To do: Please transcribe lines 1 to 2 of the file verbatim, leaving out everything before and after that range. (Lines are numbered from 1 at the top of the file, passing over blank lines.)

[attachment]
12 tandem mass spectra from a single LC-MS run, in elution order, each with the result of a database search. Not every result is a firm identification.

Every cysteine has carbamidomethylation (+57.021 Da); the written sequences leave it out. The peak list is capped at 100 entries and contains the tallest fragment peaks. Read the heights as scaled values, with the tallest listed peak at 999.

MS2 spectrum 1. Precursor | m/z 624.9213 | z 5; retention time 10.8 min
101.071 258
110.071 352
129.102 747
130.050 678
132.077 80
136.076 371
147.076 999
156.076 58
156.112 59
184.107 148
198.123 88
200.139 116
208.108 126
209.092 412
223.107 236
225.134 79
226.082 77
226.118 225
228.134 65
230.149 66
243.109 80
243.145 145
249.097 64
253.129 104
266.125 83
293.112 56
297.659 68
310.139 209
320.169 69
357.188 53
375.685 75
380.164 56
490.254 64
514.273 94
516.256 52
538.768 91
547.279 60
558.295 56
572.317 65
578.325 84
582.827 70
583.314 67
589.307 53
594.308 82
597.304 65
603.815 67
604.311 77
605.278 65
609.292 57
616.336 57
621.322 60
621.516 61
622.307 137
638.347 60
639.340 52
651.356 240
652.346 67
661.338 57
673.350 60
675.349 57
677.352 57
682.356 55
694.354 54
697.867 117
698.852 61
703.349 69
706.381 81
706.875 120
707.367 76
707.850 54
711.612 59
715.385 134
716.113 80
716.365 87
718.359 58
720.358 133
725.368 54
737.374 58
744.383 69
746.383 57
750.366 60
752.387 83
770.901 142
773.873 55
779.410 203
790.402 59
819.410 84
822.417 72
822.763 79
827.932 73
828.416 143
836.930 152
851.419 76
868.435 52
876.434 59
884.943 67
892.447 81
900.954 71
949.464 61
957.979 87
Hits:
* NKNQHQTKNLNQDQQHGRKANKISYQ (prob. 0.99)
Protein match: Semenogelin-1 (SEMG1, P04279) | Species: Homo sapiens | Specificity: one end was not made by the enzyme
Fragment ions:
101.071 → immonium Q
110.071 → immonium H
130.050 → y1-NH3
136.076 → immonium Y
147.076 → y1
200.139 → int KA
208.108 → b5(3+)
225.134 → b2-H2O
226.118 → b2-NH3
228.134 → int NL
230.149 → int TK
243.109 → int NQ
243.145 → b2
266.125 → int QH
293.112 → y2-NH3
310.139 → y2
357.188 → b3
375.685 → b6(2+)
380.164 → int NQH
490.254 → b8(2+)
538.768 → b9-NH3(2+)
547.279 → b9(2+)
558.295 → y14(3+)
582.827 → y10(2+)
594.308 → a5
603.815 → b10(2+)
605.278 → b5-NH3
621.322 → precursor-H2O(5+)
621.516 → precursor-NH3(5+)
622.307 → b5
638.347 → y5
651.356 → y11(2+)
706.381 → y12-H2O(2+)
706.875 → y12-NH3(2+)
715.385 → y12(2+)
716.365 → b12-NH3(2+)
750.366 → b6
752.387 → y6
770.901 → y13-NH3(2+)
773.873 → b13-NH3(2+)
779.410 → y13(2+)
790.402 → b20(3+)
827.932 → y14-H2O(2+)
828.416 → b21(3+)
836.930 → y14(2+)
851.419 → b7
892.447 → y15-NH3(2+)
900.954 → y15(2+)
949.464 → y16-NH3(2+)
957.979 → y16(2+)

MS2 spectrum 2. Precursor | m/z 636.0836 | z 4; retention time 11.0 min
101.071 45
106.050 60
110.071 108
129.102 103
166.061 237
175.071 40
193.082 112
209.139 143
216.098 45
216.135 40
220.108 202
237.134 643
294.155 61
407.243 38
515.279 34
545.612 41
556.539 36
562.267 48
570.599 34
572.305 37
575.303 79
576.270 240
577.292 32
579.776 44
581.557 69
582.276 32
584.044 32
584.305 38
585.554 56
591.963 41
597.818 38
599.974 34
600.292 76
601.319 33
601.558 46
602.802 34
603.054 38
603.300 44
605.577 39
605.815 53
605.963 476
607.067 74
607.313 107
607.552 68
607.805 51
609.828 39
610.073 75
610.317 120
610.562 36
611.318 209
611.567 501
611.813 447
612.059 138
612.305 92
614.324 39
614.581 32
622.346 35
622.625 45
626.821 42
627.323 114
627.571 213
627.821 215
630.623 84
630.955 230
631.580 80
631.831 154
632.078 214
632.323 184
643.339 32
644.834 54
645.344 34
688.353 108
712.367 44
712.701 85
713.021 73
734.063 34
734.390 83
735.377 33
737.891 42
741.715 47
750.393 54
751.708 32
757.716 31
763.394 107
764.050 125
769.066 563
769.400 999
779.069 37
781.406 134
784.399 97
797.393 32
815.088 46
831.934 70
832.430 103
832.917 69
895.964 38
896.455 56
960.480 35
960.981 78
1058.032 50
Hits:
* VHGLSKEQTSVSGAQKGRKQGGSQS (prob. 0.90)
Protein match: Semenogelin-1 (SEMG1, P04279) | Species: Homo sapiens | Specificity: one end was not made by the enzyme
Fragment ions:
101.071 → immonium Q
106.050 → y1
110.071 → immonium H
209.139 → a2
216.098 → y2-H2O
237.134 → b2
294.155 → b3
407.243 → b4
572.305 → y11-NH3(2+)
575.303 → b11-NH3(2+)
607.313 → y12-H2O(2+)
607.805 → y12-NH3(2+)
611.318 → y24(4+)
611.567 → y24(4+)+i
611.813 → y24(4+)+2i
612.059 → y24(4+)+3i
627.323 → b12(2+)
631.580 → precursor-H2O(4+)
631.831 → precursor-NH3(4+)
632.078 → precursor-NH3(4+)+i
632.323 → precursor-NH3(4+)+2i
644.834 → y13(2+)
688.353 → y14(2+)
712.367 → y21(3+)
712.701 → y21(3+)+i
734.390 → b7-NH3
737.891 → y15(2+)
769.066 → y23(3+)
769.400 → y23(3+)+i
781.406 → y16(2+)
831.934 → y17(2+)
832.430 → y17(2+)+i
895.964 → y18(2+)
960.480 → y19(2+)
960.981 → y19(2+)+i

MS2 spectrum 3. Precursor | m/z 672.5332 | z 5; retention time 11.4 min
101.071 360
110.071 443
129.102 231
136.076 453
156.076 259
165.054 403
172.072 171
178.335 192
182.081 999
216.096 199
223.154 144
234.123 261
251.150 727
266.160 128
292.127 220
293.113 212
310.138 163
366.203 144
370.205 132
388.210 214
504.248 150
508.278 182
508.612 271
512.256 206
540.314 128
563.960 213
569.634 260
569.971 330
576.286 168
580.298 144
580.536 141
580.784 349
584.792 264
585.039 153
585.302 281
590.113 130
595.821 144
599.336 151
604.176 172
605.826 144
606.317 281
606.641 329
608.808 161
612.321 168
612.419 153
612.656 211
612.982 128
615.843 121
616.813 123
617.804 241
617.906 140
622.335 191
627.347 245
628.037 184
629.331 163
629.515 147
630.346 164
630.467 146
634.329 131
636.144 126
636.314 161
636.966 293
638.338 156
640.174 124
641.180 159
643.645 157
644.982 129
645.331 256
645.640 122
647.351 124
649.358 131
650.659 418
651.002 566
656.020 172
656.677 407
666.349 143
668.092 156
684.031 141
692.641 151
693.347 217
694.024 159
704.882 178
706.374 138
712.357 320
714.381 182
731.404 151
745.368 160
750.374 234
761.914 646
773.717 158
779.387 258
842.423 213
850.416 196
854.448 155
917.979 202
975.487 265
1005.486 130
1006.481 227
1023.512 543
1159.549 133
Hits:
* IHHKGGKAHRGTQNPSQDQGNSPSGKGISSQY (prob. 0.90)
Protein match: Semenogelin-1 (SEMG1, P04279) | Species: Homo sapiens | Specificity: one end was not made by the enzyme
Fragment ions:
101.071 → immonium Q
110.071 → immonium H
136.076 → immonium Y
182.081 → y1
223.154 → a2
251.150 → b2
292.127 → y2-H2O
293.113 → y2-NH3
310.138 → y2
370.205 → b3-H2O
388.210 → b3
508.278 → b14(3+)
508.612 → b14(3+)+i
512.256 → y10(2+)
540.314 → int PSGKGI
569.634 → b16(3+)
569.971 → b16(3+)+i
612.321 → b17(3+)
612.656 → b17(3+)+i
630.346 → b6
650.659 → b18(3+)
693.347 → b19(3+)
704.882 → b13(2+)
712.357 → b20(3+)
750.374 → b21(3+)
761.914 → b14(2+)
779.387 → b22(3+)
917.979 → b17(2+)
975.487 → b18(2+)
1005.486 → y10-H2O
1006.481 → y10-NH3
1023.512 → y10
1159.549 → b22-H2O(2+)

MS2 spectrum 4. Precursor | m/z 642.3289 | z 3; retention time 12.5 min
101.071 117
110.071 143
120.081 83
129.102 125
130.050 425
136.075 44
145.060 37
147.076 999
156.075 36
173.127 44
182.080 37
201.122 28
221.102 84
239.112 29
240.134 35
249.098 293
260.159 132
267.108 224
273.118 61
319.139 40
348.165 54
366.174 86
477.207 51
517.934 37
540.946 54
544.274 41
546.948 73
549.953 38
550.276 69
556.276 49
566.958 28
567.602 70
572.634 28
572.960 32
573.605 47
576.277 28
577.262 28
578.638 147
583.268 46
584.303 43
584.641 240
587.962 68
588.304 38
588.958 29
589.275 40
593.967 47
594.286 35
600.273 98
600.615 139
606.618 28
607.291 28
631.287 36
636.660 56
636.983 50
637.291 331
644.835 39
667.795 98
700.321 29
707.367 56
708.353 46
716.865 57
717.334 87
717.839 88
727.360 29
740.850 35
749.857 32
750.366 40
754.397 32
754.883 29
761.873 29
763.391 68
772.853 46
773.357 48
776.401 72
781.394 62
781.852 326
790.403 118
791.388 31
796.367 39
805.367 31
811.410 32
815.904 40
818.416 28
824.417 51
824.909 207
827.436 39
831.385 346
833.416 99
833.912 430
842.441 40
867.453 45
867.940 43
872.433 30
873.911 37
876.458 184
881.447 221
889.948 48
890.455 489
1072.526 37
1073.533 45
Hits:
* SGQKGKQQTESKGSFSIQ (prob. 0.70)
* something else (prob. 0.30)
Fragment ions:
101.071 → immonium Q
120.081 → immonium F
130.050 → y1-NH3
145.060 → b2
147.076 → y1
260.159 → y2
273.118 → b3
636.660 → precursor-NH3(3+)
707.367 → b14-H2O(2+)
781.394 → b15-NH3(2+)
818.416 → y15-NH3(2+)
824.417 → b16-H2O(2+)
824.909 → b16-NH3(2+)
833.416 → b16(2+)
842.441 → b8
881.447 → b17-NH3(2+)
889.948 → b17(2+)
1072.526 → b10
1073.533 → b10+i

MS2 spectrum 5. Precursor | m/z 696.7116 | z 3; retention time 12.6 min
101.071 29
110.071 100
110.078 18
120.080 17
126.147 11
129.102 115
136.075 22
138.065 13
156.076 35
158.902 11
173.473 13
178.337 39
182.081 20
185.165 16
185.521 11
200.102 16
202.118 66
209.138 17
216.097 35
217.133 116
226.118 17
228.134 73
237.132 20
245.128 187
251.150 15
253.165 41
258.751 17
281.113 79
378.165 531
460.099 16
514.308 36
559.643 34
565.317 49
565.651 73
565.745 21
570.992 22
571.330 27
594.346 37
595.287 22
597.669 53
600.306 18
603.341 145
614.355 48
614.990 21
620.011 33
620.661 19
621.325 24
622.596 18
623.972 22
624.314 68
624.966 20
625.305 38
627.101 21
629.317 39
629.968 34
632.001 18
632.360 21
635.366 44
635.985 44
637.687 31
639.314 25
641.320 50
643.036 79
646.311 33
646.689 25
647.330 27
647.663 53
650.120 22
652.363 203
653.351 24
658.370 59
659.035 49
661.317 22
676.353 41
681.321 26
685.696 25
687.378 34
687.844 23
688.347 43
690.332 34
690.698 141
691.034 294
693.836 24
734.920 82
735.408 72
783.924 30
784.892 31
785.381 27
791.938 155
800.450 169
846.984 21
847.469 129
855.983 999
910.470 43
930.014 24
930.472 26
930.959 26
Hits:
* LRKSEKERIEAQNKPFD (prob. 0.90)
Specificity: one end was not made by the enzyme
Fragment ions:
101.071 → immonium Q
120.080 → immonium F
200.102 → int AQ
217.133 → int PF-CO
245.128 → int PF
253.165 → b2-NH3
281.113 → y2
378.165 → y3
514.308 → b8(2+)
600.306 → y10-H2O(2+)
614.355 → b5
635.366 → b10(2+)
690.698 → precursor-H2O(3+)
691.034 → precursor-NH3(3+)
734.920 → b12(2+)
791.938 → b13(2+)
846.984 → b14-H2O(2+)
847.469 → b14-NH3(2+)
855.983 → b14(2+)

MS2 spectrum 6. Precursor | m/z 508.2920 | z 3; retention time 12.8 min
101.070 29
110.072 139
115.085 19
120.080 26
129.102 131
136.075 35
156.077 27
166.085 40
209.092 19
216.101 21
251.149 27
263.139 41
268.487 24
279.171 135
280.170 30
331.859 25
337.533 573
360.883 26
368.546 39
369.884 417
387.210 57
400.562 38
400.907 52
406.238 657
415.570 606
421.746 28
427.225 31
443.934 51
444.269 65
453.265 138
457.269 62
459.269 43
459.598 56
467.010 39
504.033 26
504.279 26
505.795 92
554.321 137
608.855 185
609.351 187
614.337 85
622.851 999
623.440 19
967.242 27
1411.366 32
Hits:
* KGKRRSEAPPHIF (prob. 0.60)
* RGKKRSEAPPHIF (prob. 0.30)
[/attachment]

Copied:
12 tandem mass spectra from a single LC-MS run, in elution order, each with the result of a database search. Not every result is a firm identification.

Every cysteine has carbamidomethylation (+57.021 Da); the written sequences leave it out. The peak list is capped at 100 entries and contains the tallest fragment peaks. Read the heights as scaled values, with the tallest listed peak at 999.